Fort Lauderdale Foreclosures for Sale Held Back Home Prices

by Simon Lindsay on cities

The still large number of Fort Lauderdale foreclosures for sale has been holding back home price increases in the Fort Lauderdale, Miami and Pompano Beach metro area, based on reports from Florida Realtors and real estate research companies.

In the July-September quarter, sales of previously-owned homes increased, but sales prices decreased because of the still high percentage of foreclosure properties sold.

Sales of pre-owned single-family homes rose by 40 percent to more than 2,500 units while the sales price median dropped from $277,900 to $212,900.

Sales of condo units soared to 2,671 units, an increase of 61 percent from sales in last year’s third quarter. The sales price median plunged from $134,000 to only $81,300.

Statewide, sales of pre-owned single-family homes climbed up by 33 percent to 44,345 units in the July-September quarter. But the median price dropped by 22 percent to $145,400.

Sales of existing condo units also soared, jumping by 56 percent to 14,797 units. But the median dropped from $160,100 to $106,100.

Although foreclosure filings decreased by more than 5 percent in the Fort Lauderdale area in the July-September quarter compared to the previous quarter, the level of filings is still high compared to other metro areas. In addition, the nearly 54,000 filings posted during the quarter were still above total filings in the July-September quarter last year by nearly 35 percent.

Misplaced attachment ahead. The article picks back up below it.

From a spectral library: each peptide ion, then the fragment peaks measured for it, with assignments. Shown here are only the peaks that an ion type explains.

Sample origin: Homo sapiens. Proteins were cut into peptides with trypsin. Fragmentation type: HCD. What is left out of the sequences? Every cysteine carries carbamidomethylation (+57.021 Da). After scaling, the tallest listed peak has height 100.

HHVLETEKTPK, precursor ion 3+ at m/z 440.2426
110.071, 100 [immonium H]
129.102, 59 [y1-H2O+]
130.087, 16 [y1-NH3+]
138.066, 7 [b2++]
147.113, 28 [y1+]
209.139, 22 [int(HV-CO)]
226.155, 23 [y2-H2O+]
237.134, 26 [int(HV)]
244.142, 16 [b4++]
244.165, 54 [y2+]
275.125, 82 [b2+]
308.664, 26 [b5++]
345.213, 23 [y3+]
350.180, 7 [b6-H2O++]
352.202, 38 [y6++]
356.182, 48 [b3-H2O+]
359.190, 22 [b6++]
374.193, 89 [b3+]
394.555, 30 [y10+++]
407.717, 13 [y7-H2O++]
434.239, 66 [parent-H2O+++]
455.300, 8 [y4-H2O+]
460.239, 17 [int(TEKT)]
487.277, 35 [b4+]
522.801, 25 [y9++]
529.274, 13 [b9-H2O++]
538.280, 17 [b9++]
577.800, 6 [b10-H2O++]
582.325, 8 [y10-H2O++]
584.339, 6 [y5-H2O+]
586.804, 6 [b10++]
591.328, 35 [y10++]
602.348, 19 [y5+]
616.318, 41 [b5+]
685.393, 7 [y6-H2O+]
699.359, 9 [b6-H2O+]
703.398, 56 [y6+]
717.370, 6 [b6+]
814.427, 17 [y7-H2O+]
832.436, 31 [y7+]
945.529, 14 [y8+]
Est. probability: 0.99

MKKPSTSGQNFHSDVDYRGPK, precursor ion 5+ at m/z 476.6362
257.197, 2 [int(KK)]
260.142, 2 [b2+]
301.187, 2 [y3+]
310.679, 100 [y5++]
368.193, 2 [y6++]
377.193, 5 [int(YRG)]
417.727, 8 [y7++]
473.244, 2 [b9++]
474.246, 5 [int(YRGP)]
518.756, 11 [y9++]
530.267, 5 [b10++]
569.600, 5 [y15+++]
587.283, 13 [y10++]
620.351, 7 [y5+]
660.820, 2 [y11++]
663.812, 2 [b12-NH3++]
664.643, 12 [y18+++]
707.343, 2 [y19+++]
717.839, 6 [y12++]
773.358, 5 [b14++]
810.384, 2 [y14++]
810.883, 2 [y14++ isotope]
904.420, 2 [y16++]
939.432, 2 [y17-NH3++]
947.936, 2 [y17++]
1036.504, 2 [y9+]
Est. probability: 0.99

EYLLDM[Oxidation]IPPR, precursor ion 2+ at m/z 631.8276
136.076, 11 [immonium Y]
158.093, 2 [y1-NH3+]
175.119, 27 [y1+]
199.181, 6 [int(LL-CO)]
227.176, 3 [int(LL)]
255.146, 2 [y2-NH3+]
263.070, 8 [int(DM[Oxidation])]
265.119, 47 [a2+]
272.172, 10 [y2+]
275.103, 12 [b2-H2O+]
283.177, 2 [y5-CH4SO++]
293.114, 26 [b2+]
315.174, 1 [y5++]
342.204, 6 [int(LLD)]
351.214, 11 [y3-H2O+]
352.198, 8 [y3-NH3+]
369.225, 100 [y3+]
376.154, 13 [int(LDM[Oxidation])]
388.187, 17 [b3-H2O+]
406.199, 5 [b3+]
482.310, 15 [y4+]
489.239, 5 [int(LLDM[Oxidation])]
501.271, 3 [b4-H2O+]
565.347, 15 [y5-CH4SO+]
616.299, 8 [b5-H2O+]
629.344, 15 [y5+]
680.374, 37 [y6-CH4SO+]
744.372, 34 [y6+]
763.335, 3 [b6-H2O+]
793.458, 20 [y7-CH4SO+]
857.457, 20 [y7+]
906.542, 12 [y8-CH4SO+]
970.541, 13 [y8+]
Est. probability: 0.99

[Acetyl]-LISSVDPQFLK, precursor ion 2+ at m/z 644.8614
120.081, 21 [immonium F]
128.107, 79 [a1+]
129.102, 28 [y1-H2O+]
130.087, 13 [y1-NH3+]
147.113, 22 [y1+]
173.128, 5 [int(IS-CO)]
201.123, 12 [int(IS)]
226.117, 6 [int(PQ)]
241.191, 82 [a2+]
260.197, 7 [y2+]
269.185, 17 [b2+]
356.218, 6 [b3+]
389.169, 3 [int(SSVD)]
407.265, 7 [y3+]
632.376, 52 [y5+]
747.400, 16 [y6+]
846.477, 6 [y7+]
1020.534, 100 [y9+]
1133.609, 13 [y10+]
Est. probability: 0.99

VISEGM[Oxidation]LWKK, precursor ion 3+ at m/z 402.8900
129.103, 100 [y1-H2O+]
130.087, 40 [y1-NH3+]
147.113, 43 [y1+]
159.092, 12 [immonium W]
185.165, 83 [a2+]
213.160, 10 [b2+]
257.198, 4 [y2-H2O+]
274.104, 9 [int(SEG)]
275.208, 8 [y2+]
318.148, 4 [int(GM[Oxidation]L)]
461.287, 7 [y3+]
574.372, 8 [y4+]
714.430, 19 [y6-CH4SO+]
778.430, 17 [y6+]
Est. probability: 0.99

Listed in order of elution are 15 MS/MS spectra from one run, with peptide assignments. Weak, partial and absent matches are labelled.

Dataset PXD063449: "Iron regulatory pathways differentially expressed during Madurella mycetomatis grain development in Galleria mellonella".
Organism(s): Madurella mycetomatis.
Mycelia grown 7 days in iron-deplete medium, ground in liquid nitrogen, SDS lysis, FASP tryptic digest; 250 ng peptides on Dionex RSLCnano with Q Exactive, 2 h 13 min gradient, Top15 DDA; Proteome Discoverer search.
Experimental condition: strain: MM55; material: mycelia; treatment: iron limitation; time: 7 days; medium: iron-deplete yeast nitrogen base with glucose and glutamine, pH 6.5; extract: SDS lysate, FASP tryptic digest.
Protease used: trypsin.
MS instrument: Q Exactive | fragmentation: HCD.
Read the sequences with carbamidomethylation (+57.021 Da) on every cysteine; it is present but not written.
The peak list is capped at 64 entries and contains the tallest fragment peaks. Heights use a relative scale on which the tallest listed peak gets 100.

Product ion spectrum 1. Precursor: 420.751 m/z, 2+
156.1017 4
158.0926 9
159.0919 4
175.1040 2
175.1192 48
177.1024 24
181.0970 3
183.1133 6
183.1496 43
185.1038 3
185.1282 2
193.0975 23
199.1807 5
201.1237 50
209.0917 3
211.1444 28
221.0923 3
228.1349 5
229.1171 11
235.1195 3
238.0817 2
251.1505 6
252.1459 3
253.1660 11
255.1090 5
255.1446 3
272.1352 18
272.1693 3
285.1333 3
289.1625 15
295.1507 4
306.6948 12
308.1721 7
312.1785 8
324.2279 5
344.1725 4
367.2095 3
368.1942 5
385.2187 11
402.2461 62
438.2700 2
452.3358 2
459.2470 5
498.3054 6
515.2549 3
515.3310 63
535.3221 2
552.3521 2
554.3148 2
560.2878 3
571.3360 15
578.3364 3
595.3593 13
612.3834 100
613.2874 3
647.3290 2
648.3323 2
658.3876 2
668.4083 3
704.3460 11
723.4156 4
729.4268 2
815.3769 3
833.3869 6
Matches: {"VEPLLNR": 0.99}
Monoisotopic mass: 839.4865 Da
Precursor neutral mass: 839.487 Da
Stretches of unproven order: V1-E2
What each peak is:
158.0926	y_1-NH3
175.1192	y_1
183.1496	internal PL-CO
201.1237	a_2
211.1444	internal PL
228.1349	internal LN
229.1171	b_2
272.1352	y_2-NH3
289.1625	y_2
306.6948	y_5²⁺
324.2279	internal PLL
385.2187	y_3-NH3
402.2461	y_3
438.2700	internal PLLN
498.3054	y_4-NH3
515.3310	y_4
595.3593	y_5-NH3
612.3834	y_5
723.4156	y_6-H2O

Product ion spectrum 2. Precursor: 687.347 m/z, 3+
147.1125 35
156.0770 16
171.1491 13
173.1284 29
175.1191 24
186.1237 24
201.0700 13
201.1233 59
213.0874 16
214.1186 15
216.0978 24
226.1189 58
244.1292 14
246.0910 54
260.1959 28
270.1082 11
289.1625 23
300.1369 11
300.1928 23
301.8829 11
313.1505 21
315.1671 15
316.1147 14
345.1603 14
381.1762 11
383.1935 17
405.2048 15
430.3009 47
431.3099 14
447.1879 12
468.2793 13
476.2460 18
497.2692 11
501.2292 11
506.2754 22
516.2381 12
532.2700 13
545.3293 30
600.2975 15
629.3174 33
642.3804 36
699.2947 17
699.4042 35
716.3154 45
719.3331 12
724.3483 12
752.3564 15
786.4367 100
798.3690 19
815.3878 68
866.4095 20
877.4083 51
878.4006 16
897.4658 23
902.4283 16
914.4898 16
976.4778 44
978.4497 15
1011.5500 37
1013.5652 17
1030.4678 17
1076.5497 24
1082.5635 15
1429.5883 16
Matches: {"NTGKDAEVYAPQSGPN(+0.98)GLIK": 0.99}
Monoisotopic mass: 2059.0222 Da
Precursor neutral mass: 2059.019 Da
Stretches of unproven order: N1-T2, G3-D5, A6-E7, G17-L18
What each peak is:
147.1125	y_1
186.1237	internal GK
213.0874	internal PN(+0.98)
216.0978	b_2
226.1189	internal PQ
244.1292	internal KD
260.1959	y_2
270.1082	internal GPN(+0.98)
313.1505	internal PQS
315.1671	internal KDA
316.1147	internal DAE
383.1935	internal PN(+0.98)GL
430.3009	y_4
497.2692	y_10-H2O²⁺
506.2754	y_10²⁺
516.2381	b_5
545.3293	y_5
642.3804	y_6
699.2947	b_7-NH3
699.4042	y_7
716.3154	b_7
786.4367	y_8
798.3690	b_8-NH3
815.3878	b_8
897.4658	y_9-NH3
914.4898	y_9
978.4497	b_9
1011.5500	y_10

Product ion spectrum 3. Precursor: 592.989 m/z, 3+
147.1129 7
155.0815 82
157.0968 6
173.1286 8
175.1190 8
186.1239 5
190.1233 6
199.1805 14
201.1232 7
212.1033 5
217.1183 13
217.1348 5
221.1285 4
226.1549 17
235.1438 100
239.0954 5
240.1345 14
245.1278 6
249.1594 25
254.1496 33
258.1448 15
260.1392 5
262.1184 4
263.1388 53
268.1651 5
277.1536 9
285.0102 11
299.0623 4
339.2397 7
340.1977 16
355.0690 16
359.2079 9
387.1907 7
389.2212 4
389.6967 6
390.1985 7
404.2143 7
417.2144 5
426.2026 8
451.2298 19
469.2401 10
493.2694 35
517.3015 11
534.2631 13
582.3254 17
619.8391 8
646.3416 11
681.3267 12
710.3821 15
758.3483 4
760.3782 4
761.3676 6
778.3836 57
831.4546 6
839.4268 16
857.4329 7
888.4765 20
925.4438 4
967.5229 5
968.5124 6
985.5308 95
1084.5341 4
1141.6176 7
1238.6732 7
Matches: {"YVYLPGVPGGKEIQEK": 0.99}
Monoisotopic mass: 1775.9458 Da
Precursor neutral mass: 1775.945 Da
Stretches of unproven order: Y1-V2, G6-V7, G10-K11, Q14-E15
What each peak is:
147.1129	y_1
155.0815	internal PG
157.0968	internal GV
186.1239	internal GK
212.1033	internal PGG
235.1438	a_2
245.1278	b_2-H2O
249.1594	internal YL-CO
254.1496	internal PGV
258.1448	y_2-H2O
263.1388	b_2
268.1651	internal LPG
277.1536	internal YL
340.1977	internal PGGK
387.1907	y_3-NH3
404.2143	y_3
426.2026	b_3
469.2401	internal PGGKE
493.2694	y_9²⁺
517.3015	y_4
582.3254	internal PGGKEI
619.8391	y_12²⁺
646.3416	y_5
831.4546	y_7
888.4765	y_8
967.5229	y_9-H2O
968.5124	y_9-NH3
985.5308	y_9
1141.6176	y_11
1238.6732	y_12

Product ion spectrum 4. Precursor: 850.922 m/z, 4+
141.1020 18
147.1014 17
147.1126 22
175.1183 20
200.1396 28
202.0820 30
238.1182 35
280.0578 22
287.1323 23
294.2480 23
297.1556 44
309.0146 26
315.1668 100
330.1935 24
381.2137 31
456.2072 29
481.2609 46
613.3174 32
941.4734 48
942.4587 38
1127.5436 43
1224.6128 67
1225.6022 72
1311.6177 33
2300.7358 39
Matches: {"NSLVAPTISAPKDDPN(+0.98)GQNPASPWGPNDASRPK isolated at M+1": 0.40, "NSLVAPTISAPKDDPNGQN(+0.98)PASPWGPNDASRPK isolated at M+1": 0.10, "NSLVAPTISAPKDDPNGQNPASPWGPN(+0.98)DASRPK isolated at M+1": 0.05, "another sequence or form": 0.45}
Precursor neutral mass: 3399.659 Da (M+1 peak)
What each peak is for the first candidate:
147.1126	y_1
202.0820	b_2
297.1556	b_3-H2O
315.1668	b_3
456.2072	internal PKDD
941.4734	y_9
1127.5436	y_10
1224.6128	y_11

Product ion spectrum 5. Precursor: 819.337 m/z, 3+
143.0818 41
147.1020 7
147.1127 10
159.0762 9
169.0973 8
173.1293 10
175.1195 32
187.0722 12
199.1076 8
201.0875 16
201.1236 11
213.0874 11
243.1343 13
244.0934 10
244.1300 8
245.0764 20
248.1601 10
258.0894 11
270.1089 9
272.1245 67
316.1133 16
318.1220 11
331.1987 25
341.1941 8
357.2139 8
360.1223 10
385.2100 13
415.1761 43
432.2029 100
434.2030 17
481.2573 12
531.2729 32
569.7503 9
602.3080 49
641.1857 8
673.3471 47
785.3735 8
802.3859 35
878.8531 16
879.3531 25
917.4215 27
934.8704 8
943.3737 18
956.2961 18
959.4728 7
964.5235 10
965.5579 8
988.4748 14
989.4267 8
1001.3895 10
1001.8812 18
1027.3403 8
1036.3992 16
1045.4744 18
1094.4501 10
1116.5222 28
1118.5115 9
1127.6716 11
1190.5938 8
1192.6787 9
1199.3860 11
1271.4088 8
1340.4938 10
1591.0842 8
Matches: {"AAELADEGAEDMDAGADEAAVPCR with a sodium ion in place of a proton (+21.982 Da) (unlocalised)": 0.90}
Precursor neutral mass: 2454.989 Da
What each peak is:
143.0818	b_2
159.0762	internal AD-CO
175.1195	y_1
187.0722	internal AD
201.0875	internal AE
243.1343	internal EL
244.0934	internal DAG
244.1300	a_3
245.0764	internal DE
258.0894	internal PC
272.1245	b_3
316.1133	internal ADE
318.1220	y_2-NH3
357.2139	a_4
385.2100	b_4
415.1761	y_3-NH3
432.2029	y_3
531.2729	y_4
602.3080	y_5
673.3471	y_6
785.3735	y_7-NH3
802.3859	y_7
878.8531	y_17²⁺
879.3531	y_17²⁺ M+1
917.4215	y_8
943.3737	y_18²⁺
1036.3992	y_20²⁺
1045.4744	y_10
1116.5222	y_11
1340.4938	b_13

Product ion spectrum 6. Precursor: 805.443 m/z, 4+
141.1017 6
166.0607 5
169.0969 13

According to members of Florida Realtors, the discounted prices of Fort Lauderdale foreclosures for sale and other distressed homes continued to push down home prices in the July-September quarter despite the drop in foreclosure filings during the same quarter.

Homeowners in Fort Lauderdale and other areas of South Florida continued to suffer from negative equity, with nearly 390,000 of all owners of single-family houses in the area or over 46 percent of all households with mortgage loans underwater by the end of the July-September quarter.

Mortgage analysts, including Scott Coloney of the Foreclosure Response group in Fort Lauderdale, explained that foreclosure filings dropped slightly not because of improvements in the economy or in the employment rate, but because of the decision of lenders to regulate the number of foreclosure properties entering the housing market.

Coloney added that lenders have been stepping up their loan modification efforts because they want to control the fall of home prices and to avoid the costs of maintaining foreclosure houses.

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